Theatre Horizon presents “Pretty Fire,” by Charlayne Woodard and directed by James Ijames, starring storyteller Cathy Simpson (pictured), about two sisters growing up in a close-knit family who venture into the wider world and encounter Ku Klux Klan riders in Georgia and three generations of a family’s struggles and triumphs, through November 18, along with related programming at 401 DeKalb Street, Norristown, PA. Tickets: $20-$21.
On display at the University of the Arts is a unique exhibition in tribute to the late Philadelphia/Santa Fe artist, illustrator, and University of the Arts alumnus and faculty member Isa Barnett. “Generation to Generation,” is presented by his artist son and fellow UArts alumnus Ivan Barnett, and features a wide range of Isa’s works including paintings, drawings, historical illustrations and photography as well as contemporary mixed media by Ivan, through November 26 in Hamilton Hall, Broad Street, Philadelphia. Isa’s illustrations appeared on covers and inside the Saturday Evening Post, National Geographic, Readers’ Digest, Life and more. Approximately 75 of his pieces will be offered for sale in a wide range of media; many of which have never before been seen by the public. Proceeds from sale benefit student scholarships.
The Delaware Center for the Contemporary Arts presents the solo exhibition of Joseph Girandola, “Rise and Fall: Monumental Duct Tape Drawings,” featuring large-scale “drawings” using duct tape as the primary medium. The artist brings to life images of iconic cultural symbols, including the Taj Mahal (pictured), built up layer by layer using different colors of tape, on display through February 10 at 200 South Madison Street, Wilmington, DE. Free admission.
Other events in Philadelphia
The Philadelphia Museum of Art’s 15th Annual Every Family Party, “Night at the Museum,” is Saturday, November 3, 5:30pm-8pm, as the museum is transformed into a nocturnal wonderland where the collection comes alive with children’s art activities, music, and dancing, including ballerinas dancing alongside Degas’ “Little Dancer,” flashlight scavenger hunts, and much more culminating in a performance by Philadelphia-based dance theater company Brian Sanders’ Junk in the Great Stair Hall, Benjamin Franklin Parkway, Philadelphia. Tickets $30, $25 for groups of six or more.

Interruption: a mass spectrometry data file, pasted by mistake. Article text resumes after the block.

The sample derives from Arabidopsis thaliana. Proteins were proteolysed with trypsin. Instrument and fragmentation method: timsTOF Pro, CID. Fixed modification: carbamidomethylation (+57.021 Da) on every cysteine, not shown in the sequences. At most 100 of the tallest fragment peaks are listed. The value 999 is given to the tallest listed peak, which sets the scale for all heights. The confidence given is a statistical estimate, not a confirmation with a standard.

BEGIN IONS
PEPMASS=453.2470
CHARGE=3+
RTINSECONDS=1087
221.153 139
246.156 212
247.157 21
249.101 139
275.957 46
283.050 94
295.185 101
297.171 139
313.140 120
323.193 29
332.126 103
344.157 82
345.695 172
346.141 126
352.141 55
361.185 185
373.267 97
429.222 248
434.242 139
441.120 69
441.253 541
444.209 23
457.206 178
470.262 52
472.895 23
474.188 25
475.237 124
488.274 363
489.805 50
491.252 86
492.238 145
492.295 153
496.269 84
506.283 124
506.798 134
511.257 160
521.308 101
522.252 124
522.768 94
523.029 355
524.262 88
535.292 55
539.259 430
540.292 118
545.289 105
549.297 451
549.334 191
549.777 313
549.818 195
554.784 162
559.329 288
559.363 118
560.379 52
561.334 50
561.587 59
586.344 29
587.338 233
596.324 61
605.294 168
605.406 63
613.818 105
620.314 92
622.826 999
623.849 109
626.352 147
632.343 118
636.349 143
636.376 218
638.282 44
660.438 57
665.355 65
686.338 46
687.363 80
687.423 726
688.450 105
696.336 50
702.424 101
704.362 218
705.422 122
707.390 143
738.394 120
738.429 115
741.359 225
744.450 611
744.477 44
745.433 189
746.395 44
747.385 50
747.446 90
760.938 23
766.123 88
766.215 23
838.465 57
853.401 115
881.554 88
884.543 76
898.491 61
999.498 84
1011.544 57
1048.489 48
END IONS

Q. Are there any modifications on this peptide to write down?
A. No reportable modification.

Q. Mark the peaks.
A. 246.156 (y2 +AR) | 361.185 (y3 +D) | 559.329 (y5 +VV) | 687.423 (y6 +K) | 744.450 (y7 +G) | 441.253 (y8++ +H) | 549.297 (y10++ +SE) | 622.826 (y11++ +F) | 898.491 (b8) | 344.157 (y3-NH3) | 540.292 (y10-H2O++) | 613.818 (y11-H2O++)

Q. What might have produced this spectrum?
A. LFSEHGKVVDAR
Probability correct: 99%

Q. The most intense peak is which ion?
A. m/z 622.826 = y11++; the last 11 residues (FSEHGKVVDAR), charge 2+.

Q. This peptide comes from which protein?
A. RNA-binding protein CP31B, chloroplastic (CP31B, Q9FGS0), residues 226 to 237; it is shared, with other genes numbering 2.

“Dear Fleisher,” 4×6 Inches of Art, is this Sunday, November 4, 1pm-5pm, a biennial exhibition showcasing the work of hundreds of artists from Philadelphia and beyond in a wide range of media and styles, sold on a first-come, first-served basis for $50 at 719 Catharine Street, Philadelphia. $5 suggested admission donation. Preview party, Friday, November 2, 6pm-8pm.
The Manayunk-Roxborough Art Center (MRAC) hosts “Wild at Art,” an animal and nature-themed show featuring the works of Pennsylvania artists Melanie Fisher, Ken Januski, and Lynnette Shelley, opening with a reception on Sunday, November 4, noon-3pm and on display through November 25 at 419 Green Lane (rear), between Mitchell & Pechin Streets, Philadelphia. Admission is free.
The Chestnut Street Singers present “Sing, Muse! Songs of Inspiration and Invention,” featuring works by Benjamin Britten, Olivier Messiaen, Eric Whitacre, and Veljo Tormis, Sunday, November 4, 2pm at the First Unitarian Church of Philadelphia, 2125 Chestnut Street, Philadelphia. Donations accepted.
Children and their families can join in the excitement of the 2012 presidential election with special Election Day events at the National Constitution Center on Tuesday, November 6, 9:30am-5pm, including activities, interactive exhibits, and one-of-a-kind artifacts designed to inspire guests to participate in the democratic process, 525 Arch Street, Independence Mall, Philadelphia. Free with museum admission: Adults $14.50, seniors, students and youth (13-18) $13, children (4-12) $8, active military, members and children under 3 free.